The first quarter of 2022 brought news of several noteworthy False Claims Act (FCA) settlements, including several settlements by physicians regarding arrangements deemed to be unlawful kickbacks and the first settlement under the Department of Justice’s Civil Cyber-Fraud Initiative. This post summarizes key settlements of interest to healthcare providers and government contractors.
Physicians and Hospitals
- On January 12, six medical practices and their physician-owner agreed to pay more than $7.4 million to resolve liability under the False Claims Act for claims wrongfully submitted to federal healthcare programs for acupuncture treatment. The government alleged that because Medicare and the Federal Employees Health Benefit Program do not reimburse for acupuncture treatments, the defendants billed those procedures under an incorrect CPT code to receive payment. The defendants also agreed to a Corporate Integrity Agreement as part of their settlement.
- On January 20, seven Texas physicians and a hospital CEO agreed to pay a total of more than $1.1 million to resolve allegations that they violated the Anti-Kickback Statute and Stark Law. The physicians were alleged to have received illegal remuneration from management services organizations in exchange for ordering laboratory tests. The payments to the physicians were allegedly disguised as investment returns but were in fact based on the doctors’ referral volumes. The hospital CEO was also excluded from participation in federal healthcare programs for three years.
- On February 9, a New Hampshire hospital agreed to pay $3.8 million to resolve allegations that it violated the Anti-Kickback Statute and False Claims Act. The settlement resolved a qui tam suit brought by a physician formerly employed by the hospital, who alleged that the hospital provided unlawful remuneration in the form of free call coverage services to a cardiologist to induce patient referrals. The cardiologist who received the free call coverage referred millions of dollars in medical procedures and services to the hospital over the decade in which the free services were provided.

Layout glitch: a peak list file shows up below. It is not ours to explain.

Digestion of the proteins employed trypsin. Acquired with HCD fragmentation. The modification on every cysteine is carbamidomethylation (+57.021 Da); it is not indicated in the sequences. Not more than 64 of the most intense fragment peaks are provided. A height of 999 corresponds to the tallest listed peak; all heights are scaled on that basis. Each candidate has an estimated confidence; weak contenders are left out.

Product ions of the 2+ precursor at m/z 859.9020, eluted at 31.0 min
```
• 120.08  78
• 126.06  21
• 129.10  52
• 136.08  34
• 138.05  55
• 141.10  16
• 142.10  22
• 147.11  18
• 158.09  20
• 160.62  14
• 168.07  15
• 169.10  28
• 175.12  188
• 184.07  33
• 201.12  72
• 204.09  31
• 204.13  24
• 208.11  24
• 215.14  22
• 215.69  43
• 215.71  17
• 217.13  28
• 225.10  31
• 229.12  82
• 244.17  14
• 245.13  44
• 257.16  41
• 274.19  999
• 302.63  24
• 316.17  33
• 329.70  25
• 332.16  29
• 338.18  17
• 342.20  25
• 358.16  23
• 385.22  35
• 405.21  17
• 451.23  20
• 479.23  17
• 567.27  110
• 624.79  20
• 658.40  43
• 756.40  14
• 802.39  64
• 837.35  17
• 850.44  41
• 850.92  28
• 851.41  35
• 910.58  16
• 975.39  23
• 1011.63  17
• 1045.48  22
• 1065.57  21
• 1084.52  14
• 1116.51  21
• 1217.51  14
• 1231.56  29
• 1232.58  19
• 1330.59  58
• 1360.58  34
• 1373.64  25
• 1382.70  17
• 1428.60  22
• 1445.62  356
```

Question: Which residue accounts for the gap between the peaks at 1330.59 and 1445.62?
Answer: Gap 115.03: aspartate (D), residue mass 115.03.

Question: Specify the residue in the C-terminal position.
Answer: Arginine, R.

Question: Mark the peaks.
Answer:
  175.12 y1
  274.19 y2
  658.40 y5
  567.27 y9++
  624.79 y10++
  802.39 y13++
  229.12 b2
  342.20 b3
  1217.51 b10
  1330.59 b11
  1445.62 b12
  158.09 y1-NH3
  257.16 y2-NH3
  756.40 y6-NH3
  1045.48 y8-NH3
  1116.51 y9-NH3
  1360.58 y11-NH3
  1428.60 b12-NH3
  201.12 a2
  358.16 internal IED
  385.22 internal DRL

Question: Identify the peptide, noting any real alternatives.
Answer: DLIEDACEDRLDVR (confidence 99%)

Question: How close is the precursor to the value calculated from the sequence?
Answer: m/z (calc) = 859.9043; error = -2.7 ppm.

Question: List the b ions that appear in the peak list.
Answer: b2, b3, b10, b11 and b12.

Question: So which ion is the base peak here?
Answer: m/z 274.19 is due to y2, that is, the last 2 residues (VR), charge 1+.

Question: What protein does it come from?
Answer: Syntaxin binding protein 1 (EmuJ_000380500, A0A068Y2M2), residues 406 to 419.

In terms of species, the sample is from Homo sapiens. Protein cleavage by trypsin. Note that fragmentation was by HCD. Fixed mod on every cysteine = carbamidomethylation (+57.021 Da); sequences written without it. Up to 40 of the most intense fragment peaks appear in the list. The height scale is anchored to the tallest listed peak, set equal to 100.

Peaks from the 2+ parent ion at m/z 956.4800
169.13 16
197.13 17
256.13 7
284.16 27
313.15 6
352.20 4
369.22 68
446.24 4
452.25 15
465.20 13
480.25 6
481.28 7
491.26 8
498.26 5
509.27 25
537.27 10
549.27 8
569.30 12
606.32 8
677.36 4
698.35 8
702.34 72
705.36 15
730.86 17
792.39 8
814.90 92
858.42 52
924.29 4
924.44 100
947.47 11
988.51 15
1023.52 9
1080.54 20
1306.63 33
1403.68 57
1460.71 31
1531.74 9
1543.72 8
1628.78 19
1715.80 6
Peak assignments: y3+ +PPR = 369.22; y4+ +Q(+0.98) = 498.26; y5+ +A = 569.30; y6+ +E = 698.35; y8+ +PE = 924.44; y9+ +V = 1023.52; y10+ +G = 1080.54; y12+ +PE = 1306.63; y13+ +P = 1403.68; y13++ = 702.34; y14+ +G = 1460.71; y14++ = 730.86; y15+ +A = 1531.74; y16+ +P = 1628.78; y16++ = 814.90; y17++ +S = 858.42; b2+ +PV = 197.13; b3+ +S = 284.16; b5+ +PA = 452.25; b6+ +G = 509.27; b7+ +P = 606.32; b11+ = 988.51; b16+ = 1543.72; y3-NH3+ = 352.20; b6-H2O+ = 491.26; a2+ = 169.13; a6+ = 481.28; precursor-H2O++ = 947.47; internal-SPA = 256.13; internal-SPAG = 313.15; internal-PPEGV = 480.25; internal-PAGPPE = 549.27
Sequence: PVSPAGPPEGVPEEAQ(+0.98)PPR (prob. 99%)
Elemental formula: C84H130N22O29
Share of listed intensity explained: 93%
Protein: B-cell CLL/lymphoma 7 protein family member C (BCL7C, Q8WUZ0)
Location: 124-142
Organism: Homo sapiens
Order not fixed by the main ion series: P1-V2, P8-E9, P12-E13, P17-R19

- On March 22, ten more Texas physicians and a healthcare executive agreed to pay a total of $1.68 million to resolve False Claims Act allegations arising from the same conduct addressed in the January 20 settlement with physicians and a hospital CEO (discussed above). These physicians were also accused of receiving kickbacks for referring laboratory testing and disguising the payments as investment returns.
- On February 4, the Northern District of California entered a consent judgment to resolve a qui tam action alleging that clinical laboratory Vibrant America LLC had violated the False Claims Act by participating in a kickback scheme. The suit alleged that physicians’ families were paid cash in exchange for physicians ordering blood tests. The United States and the State of California had previously declined to intervene. After extensive fact discovery and mediation, the lab agreed to pay $5.25 million to settle the case.
- On March 31, a North Carolina-based clinical laboratory settled allegations that it submitted false claims for medically unnecessary urinalysis drug tests. The lab paid $11.6 million and admitted in the settlement agreement that it had billed Medicare for unnecessary confirmatory drug tests. The government also alleged that the lab paid sales organizations based on the volume of drug test referrals, in violation of the Anti-Kickback Statute. The lab agreed to a five-year Corporate Integrity Agreement as part of the settlement.
- On March 8, a global medical services provider agreed to pay more than $930,000 in part to resolve False Claims Act allegations regarding cyber fraud. The government alleged that the company contracted with the State Department to provide a secure electronic medical record system to store patients’ medical records and submitted claims for the costs of this work, but failed to disclose that it had not consistently stored patients’ medical records on a secure system. This was the Department of Justice’s first settlement under its Civil Cyber-Fraud Initiative, which was announced in October 2021. Read our analysis of the Civil Cyber-Fraud Initiative.
- On March 14, two freight carriers settled allegations that they fraudulently billed the United States under contracts with the Department of Defense to ship military freight. The government alleged the companies wrongfully billed delivery charges based on higher weights when, after reweighing the shipments, they knew that the actual weights were lower. The two companies agreed to pay a total of $6.85 million to resolve the claims, which were initially brought by a whistleblower who had worked for one of the companies.
For more information about FCA settlements, check out our Healthcare Fraud & Abuse Resource Center, where you can access a searchable database of False Claims Act settlements from the last decade. If you have any questions about the False Claims Act, please contact a member of Bass, Berry & Sims’ Healthcare Fraud & Abuse Task Force.